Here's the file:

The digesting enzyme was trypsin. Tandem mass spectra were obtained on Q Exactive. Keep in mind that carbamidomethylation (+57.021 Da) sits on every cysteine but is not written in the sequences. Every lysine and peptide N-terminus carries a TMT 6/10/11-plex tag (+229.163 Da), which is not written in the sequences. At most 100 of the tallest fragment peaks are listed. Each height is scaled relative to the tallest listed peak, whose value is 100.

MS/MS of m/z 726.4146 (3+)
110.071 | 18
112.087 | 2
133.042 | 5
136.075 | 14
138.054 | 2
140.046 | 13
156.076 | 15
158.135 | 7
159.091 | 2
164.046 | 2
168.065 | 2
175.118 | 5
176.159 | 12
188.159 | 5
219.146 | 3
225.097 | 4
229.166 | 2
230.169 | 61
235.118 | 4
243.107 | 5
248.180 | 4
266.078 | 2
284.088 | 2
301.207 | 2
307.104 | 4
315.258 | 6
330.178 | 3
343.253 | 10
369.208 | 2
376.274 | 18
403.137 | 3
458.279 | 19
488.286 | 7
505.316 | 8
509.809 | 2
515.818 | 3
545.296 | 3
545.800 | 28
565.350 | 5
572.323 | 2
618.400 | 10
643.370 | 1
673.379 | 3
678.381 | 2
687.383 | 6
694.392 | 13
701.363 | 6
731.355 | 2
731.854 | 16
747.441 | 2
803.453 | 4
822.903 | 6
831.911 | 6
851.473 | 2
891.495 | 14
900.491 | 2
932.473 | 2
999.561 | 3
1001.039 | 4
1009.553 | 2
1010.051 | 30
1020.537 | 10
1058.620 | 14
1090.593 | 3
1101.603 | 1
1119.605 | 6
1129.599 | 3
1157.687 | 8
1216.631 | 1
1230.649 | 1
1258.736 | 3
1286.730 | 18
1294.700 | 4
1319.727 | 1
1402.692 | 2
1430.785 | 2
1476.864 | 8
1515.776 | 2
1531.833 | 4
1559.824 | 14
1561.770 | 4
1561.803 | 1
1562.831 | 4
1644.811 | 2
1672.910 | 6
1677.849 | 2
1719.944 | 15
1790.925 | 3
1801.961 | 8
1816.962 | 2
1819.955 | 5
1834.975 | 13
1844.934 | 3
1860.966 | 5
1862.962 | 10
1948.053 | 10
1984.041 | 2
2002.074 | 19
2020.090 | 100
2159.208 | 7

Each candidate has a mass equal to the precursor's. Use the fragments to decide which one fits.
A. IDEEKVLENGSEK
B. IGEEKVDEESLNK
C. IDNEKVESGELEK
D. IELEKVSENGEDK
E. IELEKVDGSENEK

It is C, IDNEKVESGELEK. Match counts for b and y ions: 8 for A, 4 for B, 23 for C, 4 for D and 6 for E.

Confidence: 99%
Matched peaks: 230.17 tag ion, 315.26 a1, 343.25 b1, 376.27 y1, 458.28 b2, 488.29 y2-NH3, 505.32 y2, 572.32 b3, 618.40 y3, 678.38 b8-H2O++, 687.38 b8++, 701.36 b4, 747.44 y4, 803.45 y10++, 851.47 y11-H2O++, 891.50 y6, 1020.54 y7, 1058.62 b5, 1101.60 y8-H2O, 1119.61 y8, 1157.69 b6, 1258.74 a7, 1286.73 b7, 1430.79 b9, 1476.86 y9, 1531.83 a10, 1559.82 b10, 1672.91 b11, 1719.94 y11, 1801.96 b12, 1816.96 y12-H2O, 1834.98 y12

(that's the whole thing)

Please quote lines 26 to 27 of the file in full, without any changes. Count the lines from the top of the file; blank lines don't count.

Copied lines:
301.207 | 2
307.104 | 4